because the Spanish white child will be late. And she will be angry, the teacher would just assume that it's hard causing the problem because she's mad throwing her book, you know, that's how she expressed herself. And so she didn't express it, the way that they Garner sympathy. So they would very often put her to blame. And a lot of time she was to blame. But sometimes she wasn't. And when she wasn't, she would feel very frustrated. So I like one day she was just being like so and she was like girl Come outside. And she was just started crying and she's just like, I'm tired of this. I'm tired of them being you know, making comments because I'm black because I'm black. Hi, I'm tired. And I was like, Oh my god, like, I fell for her because I was just thinking like, I grew up. And when we would have a white teacher, we knew it was time to play. Like, we're not giving this teacher no satisfaction. We just be crazy. And when a black teacher come back boy was we in shape, like, you know, the feeling of being taught by someone who looks like you. She was like, I've never had a black teacher. You're my first black teacher. And I was like, Oh, I just felt so sad. Think like how hard it must be to grow up in a little small town in Spain. And your mom is working all the time. And she was like she that her mom worked all the time, and that she didn't get to see her very much. And that she was sad about that. She gets angry. And I'm like, Yeah, but when you angry, you cannot hit people and go crazy. But I just saw it as her expressing this extremely frustrating situation. And having all these white people tell you that your emotions are wrong. And I didn't think she was reacting wrong. I think
she was reacting the way black people react. Not like Spanish people. You can judge her in the same way. And we had a good year, but she was Gosh, she would get on my last night. But she always hugged me. As soon as I came in, she just felt like I was her teacher. So she will be pushing everybody away. Like I Anna has finally come for us to have our class. I'd like groceries. I got tons all these kids fantasy. I'm sitting here today and who won't say some everybody like that. But I can't approve this behavior. But I prove. So I yeah, I think it's hard to be black in Spain. And in a rural area, maybe even in the city, I felt a lot of guilt there. Because I knew that I had to say was I was American, I would immediately be treated different. And I will have access to things that this person who was born here who deserves it will never have access to.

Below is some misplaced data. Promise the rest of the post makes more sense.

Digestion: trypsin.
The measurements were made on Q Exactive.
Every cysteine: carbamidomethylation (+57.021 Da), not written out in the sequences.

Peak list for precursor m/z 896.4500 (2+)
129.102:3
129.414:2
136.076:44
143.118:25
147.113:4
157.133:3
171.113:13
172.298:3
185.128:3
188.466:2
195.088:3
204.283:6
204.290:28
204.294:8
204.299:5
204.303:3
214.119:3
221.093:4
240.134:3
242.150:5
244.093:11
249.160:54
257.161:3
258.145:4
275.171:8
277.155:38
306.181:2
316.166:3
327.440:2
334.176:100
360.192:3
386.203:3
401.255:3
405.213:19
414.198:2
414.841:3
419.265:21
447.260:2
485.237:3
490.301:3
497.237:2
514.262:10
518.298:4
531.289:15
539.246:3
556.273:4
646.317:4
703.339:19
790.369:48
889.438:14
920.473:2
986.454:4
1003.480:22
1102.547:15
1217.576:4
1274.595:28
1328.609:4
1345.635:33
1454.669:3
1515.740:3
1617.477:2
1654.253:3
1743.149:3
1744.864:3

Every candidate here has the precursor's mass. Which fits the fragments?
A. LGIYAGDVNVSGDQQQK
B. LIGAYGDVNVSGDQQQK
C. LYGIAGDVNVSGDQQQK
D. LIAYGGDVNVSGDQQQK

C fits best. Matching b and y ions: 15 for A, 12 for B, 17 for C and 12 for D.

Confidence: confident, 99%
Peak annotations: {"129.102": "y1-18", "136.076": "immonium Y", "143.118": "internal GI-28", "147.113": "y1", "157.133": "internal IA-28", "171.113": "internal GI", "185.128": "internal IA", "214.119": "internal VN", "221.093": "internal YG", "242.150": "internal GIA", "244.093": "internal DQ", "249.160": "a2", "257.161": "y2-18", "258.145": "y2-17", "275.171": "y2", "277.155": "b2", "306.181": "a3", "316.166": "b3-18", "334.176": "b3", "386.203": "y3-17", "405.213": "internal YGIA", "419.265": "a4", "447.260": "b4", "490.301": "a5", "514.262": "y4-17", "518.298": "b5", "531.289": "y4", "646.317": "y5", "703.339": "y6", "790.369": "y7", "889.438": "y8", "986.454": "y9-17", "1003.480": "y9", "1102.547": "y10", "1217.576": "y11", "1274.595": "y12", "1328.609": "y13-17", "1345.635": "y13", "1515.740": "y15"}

Christine Job 36:52
Throughout our conversation, Diana had been making fun of me. For my thin skinned ways. It was February, when we recorded this episode, and I was shivering in Barcelona. It was 50 degrees Fahrenheit. And she was making fun of me, because she's from Chicago, and she lives in the Netherlands. But I'm from Atlanta, and I used to live in Miami and I was cold. And so we got to the topic of how she ended up in the Netherlands.
Niana Rice 37:23